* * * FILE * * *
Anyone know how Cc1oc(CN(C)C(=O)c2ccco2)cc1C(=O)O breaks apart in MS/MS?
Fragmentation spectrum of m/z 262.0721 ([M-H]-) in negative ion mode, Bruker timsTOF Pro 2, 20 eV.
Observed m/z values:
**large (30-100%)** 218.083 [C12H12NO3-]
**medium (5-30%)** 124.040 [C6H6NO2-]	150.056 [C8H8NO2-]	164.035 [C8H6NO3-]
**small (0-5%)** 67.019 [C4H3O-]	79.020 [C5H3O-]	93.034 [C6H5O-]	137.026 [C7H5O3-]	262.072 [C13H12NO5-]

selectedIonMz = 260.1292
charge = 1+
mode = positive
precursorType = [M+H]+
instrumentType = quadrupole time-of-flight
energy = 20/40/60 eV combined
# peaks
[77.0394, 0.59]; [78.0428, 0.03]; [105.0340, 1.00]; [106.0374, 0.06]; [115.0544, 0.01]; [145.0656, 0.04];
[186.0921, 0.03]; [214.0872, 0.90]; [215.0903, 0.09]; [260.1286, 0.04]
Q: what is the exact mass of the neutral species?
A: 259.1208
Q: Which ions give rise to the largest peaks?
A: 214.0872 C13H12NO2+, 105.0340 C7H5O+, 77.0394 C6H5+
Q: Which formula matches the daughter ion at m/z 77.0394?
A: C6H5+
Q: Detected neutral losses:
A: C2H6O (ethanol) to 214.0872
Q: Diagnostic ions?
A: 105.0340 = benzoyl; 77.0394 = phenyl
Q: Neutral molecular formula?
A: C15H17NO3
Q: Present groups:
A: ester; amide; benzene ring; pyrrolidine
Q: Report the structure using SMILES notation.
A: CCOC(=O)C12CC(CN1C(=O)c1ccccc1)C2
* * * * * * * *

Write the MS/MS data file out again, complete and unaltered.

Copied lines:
Anyone know how Cc1oc(CN(C)C(=O)c2ccco2)cc1C(=O)O breaks apart in MS/MS?
Fragmentation spectrum of m/z 262.0721 ([M-H]-) in negative ion mode, Bruker timsTOF Pro 2, 20 eV.
Observed m/z values:
**large (30-100%)** 218.083 [C12H12NO3-]
**medium (5-30%)** 124.040 [C6H6NO2-]	150.056 [C8H8NO2-]	164.035 [C8H6NO3-]
**small (0-5%)** 67.019 [C4H3O-]	79.020 [C5H3O-]	93.034 [C6H5O-]	137.026 [C7H5O3-]	262.072 [C13H12NO5-]

selectedIonMz = 260.1292
charge = 1+
mode = positive
precursorType = [M+H]+
instrumentType = quadrupole time-of-flight
energy = 20/40/60 eV combined
# peaks
[77.0394, 0.59]; [78.0428, 0.03]; [105.0340, 1.00]; [106.0374, 0.06]; [115.0544, 0.01]; [145.0656, 0.04];
[186.0921, 0.03]; [214.0872, 0.90]; [215.0903, 0.09]; [260.1286, 0.04]
Q: what is the exact mass of the neutral species?
A: 259.1208
Q: Which ions give rise to the largest peaks?
A: 214.0872 C13H12NO2+, 105.0340 C7H5O+, 77.0394 C6H5+
Q: Which formula matches the daughter ion at m/z 77.0394?
A: C6H5+
Q: Detected neutral losses:
A: C2H6O (ethanol) to 214.0872
Q: Diagnostic ions?
A: 105.0340 = benzoyl; 77.0394 = phenyl
Q: Neutral molecular formula?
A: C15H17NO3
Q: Present groups:
A: ester; amide; benzene ring; pyrrolidine
Q: Report the structure using SMILES notation.
A: CCOC(=O)C12CC(CN1C(=O)c1ccccc1)C2